In North Carolina, for example, you must obtain a fishing license if you have been in North Carolina for more than six months, and non-residents visiting the area must also obtain a fishing license. Out-of-state licenses are not applicable.
Fishing license exist for states to know that the anglers in their state are aware of the regulations and requirements specific to that state.
Furthermore, it allows states to be more aware of how many anglers are present in their state and help them to adjust bag limits and other regulations accordingly.
When obtaining a fishing license for your state, there are a few important things to pay special attention to:
- If non-resident or out-of-state fishing licenses are allowed
- Bag limits in place
- Renewal of license
- Any restricted areas
These aspects relate to the list of best practices outlined above and will help you be a sustainable angler as well as a legal one.
There is one important exception to the fishing license listed above: national parks. Read on to find out more.
National Park Rivers: Other Rules Apply
National parks are kind of like military bases overseas: they have their own special rules that may be exceptions to that state’s fishing license regulations.
Usually, a state’s fishing license course will roughly outline the specific regulations regarding a national park in their state, but it is still a good idea to do your own research.
Below, check out a list of aspects that can be different when in a national park:
- Bag limits —- Bag limits can be different in a national park, especially if they are using the national park as a way to increase the fish population.
- Catch-and-release —- Some national park rivers don’t allow you to keep the fish at all; fishing is purely recreational, and game fish must be released.
- Fishing seasons —- Once again, depending on what the national park’s aims are regarding fish, the seasons may be shorter than the state the park is in.
- Off-limits areas —- A national park river may have certain areas that are completely off-limits, either due to overfishing or another aim of that national park.
As always, it’s vital to know the area in which you’re planning to fish, and double-check with local wildlife or on the website for the spot if possible.
Of course, having the knowledge of the area is of little use if you are struggling to catch the fish in the first place. Read on to see tips and tricks for river fishing.
River Fishing Tips & Tricks
When river fishing, certain tips, and tricks will increase your chances of a successful day.
Keep reading to find out more.
Use Backwater Areas
Backwater areas, like eddies, coves, etc., are the best places to find fish, especially if the current is stronger in the main body of water.
In a river, this is likely to be true, especially if there have been heavy rains recently.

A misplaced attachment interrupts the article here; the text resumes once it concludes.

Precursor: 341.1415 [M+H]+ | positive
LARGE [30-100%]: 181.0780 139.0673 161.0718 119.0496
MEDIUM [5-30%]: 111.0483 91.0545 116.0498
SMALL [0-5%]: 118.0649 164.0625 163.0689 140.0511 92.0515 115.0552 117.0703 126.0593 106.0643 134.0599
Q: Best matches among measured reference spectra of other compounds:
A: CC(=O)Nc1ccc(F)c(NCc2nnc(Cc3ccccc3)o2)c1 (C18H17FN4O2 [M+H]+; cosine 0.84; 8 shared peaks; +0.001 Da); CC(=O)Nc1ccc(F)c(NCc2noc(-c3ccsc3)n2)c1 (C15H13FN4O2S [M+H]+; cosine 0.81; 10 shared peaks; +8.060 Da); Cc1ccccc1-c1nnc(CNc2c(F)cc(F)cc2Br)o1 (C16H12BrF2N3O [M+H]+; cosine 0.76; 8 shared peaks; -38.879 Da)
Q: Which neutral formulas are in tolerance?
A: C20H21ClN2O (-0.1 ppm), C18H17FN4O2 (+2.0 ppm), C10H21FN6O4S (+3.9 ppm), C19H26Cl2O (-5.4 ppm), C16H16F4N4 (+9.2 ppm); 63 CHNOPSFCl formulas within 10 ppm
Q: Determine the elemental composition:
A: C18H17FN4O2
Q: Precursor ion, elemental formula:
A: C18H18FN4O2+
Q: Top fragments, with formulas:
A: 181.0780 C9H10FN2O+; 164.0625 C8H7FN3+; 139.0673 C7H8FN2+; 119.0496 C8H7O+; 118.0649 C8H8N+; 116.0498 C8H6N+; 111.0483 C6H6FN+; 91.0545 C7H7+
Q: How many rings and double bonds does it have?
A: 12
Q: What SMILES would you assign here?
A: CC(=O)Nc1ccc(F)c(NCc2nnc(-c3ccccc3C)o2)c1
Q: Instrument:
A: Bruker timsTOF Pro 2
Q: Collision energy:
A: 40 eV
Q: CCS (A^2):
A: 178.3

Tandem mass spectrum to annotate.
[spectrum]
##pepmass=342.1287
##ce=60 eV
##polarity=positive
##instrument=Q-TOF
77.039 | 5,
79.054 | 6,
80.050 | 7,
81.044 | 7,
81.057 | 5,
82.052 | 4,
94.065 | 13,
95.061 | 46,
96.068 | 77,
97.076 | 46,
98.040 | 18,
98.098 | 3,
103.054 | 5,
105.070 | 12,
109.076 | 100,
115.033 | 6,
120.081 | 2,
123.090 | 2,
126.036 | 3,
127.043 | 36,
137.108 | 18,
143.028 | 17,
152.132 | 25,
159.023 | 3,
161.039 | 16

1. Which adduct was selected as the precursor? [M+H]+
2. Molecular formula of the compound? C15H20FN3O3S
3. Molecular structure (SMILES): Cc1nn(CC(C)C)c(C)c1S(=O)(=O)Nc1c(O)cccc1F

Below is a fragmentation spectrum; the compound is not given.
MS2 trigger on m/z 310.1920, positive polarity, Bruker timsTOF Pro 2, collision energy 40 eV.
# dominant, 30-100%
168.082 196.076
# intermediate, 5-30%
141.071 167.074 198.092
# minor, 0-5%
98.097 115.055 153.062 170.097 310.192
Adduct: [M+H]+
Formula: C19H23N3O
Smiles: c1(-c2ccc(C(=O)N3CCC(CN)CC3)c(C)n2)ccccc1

Fish in the Shade
A lot of fish prefer to be in the shade, especially during summer.
Even outside of the summer season, fish like to be in the shade because of the higher level of protection from predators.
For example, fish are more likely to be abundant near piles of rocks, trees, debris, etc.
These places are good to aim for with your lures in order to have a higher probability.
Shifts in current or spots where currents merge are the best place to find fish.
If you pay attention to the spots where the river merges with another river or even with just a stream that feeds into the main river, you will have much better luck.
But…what if you’re not trying to eat the fish? What if you want to keep them and breed them for yourself?
Keeping Fish to Breed
In the event that you are not as interested in consuming your newly caught fish–or at least not all of it–there is the option of taking them home to breed them.
The laws and regulations exist to help prevent the extinction of fish, both freshwater and saltwater, but these laws are not always as effective as one might hope.
Although many aquarists prefer to have tropical fish, some are choosing to use their resources and skills to breed and replenish freshwater fish.
You can keep freshwater fish to breed, but the bag limit for the fish you’re trying to keep is the same as it is for catching fish to eat.
As you might guess, it’s important to check the laws for your area and state.
Depending on how big you want your bred fish population to get, you may have to register with the state, especially if you’re wanting to sell the fish or charge people to fish for them in a smaller habitat.
If you do want to keep your river fish, keep reading to find some more information about the best way to go about it.
Catching Your Fish to Breed
Since you’re wanting to keep your fish alive, you need to make sure you use single hooks, and artificial lures are your best bet.
The reason for this is that the live bait hooks are deeper and could cause a much bigger issue for the fish when you take the hook out.
Be Prepared With Proper Transportation
Once you catch the fish, you need to put it in a large container of water.
Keep in mind that, depending on how far your drive is, you need to be prepared to open the cooler or what-have-you for oxygenation for the fish.
Depending on how large your fish are and how many you have, you may need more than one large cooler to avoid overcrowding and rapid oxygen depletion.
Additionally, the water in your cooler should be similar in makeup and temperature to the water you’re fishing in. Obviously, your best bet here is to simply fill the cooler with water from the river.
When You’re Home
Your freshwater fish, since they were caught from the river, will not be used to store-bought fish food.
Typically, what’s best is if you can feed them what they would find in their natural environment.
For example, largemouth bass actually require other live fish for food and, therefore, will not thrive on fish food used for house fish like goldfish and beta fish.
Research the species you have and make sure that the pH level of your water and the temperature is in the proper range for that species.
The wrong temperature can, at the very least, cause your fish to become sick or even die.
With these tips and tricks, you will be well on your way to keeping the fish you caught alive and ready to breed.
Keep: To Eat, To Breed, To Enjoy
Regardless of what your purpose is for keeping the fish, you catch at your favorite river spots, being conscious of the local and state regulations will keep you well within the boundaries of the law.
The last thing you want is to have your fishing license confiscated because you went over the bag limit or fished in a restricted area; no one wants to be on the wrong side of the wildlife patrol, after all.
Whether you’re keeping the fish to fry or to breed, you can rest comfortably in the knowledge that you have done your research, and you know the ins and outs of how to river fish properly.
Good luck and happy fishing!